It wants 4-wheel drives made more expensive and much more spent on public transport to make our cities sustainable. The freeways of our cities become clogged almost as soon as they're built. Now, a committee of MPs from both sides of Parliament says the problem is we're focused too much on roads and not buses and trains. We certainly shouldn't be encouraging car use over public transport. It's part of the Sustainable Cities report aimed at finding ways to make urban areas more liveable, with less pollution and healthier citizens. We've got to grow up and say, look, this is our responsibility, this is a means of creating healthy societies. And a big part of that is letting go of our national obsession with the car. The committee says cars are three times more expensive per kilometre than taking the train or the bus, take up more room, and create more pollution. It wants the Federal Government's Roads to Recovery program expanded to pay for public transport infrastructure and options like bike paths. As well, it wants an increase of tariffs on fuel -guzzling 4-wheel drives to discourage buyers. It also says the exemptions for Fringe Benefits Tax should apply not only to cars but public transport passes. The committee says Australia is lagging behind many other developed countries on the environment. It wants the Federal Government to establish a National Sustainability Commission, which would pay State Governments big bonuses for good initiatives. That includes a public campaign on the benefits of reusing our most precious resource - water. By comparison to overseas countries, we recycle a very low percentage of water. The committee also says the first home owners grant could be boosted from $7,000 to $10,000 for efficient housing. Laurel Irving, Ten News. After the break, why rebel senator Barnaby Joyce has changed his stand on the Telstra sale. And survivors of the Sea King tragedy tell of the terrifying moment their helicopter went into a nose dive. It looks like Nationals Senator Barnaby Joyce has been forced back into line over the sale of Telstra. After a weekend of tough talk the Queenslander was strangely silent when asked to help delay the sale in parliament. Squeezed from all sides. Barnaby Joyce hears his own arguments for a longer inquiry thrown back at him in the Senate. This isn't good enough.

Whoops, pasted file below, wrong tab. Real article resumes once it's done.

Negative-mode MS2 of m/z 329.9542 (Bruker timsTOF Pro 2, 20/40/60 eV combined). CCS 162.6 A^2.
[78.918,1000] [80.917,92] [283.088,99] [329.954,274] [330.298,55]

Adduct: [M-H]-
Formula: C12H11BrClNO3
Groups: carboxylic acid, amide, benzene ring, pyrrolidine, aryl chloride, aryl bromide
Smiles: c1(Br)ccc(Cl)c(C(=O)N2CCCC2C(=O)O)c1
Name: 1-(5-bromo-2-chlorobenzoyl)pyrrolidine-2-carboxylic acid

The people of Australia deserve better. You think about people buying a house. They spend more time than we are in this Senate who are considering in looking at Telstra. Labor tried to give the Senate inquiry another month to look at the five sale bills. Early morning, Senator Joyce was saying one day was too short. I think it's a little bit quick. Not only do I think that, but I have to be honest, that's what most of my constituents think. When the time came to be counted, Senator Joyce stuck with the Government.

His vote, the decider in blocking any further sale inquiry. 35 ayes and 36 nos - the matter is resolved in the negative. He was certainly leant on. His State party president giving him no room to move. He has an obligation to support the Queensland National Party Resolution.

The PM apologetic for the rush. It's been reported into, it's been trawled over and analysed now for what, 9 or 10 years. The Opposition also targeted the multimillion-dollar pay packages for Telstra CEO Sol Trujillo and his amigos, asking if the Government would vote them down at next month's annual general meeting. Mr Howard may have called the executives behaviour disgraceful, but... The matter for remuneration is clearly a matter for the board. Paul Bongiorno, Ten News. And the Nationals had a meeting tonight with Senator Barnaby Joyce to convince him to back the Telstra sale but the word is he remains undecided

about how he will use his crucial vote. And if he doesn't come to the party the Government is stuck for a back-up option. Family First Senator Steve Fielding saying he won't be voting with the Government. Survivors of the navy Sea King tragedy have recounted the final moments of their doomed flight. One of the servicemen has told an inquiry he watched the helicopter explode as villagers on the island of Nias carried him to safety. Air force medic Scott Nichols smashed his leg in the crash and has had months of surgery. Today he recounted 'Shark 02's final moments as the helicopter came in to land. He saw crewman Scott Bennett, who lost his life in the crash, spearing through the cabin towards the cockpit. Nichols was thrown out of a cargo door when the chopper flipped onto its roof. Dragged to safety by villagers, his greatest relief was hearing the Australian accent of another helicopter crew who rescued him. Corporal Nichols complained back in Australia his girlfriend was kept away from his hospital bedside for two weeks by Defence Department bungling. The other survivor, Leading Seaman Shane Warburton, doesn't know how he got out of the burning helicopter, but does remember the crash. Safety procedures in the lead-up to the crash are now coming under the spotlight. The inquiry has already been told of claims there weren't enough helmets for everyone on board the doomed helicopter.